When I am going to review a product, I’m eager and apprehensive. If I’ve nothing favorable to say, I forget the review.
My apprehension was unnecessary with my bottle of Vino Cotto by Montillo Italian Foods. I’ve taste tested it, cooked with it and treasure it in my kitchen. It’s terrific. I had no idea what Vino Cotto was, But, I learned.
In the Calabria region of Italy, Vino Cotto is the name for this a cooked grape syrup which is naturally sweet. In other regions of Italy, it is known as vincotto. The Montillo family is from the Calabria area and making this syrup for four generations, so this specialty is Vino Cotto.
They say you can pick up the flavor of figs, plums and raisins. I could get the figs and plums when I tasted 1/2 a teaspoon–straight. I’m glad I didn’t taste raisins as they are not my favorite.
As sweet as Vino Cotto is, the natural sweetness comes from close to three pounds of premium wine grapes used to make a 8.5 ounce bottle.
Most of the delicious sounding recipes on www.montilloitalianfoods.com are for desserts. But there are a couple of good chicken recipes and I’ve included one.
The website suggests salmon but I decided to experiment. I tested it a couple of ways. I was steaming some fillet of sole and put 2 tablespoons of Vino Cotto with 1 tablespoon of water and 3 fillets. The flavor enhancement was subtle but effective. I also took a shortcut–a package of Lundberg Creamy Parmesan Risotto. I added 1/2 cup of shredded parmigiano reggiano and 4 tablespoons of Vino Cotto. I drizzled a little on top of each serving. It added a nice touch. Norm loved it.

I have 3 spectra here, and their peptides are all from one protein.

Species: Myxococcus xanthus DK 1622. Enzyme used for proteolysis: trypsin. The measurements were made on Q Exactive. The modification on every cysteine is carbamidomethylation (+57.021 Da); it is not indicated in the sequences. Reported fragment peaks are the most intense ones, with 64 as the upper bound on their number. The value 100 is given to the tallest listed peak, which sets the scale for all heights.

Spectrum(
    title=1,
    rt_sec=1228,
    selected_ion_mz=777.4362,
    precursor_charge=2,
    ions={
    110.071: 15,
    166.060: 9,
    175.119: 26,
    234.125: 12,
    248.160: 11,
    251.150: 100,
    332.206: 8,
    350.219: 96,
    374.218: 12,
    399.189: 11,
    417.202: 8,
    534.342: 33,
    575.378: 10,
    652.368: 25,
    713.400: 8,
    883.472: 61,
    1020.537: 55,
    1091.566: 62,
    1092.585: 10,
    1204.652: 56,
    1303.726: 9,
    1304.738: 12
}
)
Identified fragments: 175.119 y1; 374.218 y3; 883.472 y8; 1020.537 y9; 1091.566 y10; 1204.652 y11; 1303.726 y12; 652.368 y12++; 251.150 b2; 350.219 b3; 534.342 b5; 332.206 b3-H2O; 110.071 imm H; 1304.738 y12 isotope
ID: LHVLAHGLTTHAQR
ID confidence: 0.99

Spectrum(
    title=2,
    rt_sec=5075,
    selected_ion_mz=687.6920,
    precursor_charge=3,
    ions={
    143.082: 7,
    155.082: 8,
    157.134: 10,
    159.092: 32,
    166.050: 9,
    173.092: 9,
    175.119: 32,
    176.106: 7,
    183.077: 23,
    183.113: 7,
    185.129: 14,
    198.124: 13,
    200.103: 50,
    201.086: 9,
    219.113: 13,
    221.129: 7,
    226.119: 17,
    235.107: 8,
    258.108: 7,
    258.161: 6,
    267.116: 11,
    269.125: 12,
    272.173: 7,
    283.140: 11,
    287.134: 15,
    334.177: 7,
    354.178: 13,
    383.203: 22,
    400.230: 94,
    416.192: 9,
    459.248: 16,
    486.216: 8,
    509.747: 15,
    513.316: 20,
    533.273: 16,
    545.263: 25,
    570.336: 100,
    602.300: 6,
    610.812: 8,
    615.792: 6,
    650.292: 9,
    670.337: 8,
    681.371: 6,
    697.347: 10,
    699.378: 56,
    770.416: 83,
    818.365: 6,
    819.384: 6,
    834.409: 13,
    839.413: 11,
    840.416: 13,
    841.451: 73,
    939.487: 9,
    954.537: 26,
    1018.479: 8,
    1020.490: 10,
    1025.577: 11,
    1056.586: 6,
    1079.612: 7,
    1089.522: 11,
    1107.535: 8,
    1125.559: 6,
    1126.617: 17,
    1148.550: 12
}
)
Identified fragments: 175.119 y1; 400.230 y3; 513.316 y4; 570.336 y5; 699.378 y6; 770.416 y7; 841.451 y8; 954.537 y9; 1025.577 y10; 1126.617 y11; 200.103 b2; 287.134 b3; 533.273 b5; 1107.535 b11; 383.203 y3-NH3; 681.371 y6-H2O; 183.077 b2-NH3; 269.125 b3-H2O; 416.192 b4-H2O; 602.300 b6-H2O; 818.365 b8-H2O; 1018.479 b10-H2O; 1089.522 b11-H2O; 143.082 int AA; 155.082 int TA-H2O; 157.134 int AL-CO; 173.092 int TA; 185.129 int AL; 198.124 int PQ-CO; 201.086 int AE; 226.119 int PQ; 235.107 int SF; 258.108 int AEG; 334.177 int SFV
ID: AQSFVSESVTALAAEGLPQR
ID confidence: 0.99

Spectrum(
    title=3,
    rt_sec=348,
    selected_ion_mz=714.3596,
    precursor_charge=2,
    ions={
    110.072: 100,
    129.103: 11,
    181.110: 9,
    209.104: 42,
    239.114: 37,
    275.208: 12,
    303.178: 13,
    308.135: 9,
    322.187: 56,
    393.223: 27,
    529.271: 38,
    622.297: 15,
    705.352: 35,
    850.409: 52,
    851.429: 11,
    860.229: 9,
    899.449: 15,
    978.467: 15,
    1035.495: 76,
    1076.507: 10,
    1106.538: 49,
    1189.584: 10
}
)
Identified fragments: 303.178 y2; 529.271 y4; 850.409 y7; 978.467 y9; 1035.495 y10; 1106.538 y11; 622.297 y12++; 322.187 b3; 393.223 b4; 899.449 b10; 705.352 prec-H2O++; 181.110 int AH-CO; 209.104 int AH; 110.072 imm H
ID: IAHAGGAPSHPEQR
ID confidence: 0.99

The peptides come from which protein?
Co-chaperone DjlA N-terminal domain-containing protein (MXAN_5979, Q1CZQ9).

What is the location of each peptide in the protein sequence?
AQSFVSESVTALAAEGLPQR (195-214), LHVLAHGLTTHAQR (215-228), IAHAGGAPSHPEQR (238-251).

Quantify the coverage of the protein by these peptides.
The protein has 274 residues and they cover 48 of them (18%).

I can see using this as a marinade, in sauces or salad dressings. I’m definitely going to try some of the recipes on the website. I also think it would be great drizzled over baked brie.
Pollo con Vino Cotto
(Chicken with Vino Cotto)
Recipe by Montillo Italian Foods
4 boneless, skinless chicken breast halves each about 6 oz. (dice to bite-size pieces *optional*)
2 tablespoons extra virgin olive oil
salt and freshly-ground black pepper
2 oz. Vino Cotto di Montillo
1. Heat extra virgin olive oil in a large skillet over medium-high to high heat.
2. Add the chicken, season with salt and pepper to taste and brown 6 to 10 minutes or until done.
3. Pour the vino cotto over the chicken, lower the heat and continue to cook for about 1-2 minutes until sauce begins to bubble. If necessary, adjust sauce consistency by adding 1-2 tablespoons of water.
Try this recipe using pork chops, sirloin tips, or salmon steaks. Adjust the cooking time needed for each, then savor the flavor. Delicious!
At this point, it is only available in a few gourmet stores. Good news, you can order it online. I think you like it and I would appreciate your feedback when you try it.
I enjoy doing these reviews and hope you like reading them. It is always fun to learn about new products on the market.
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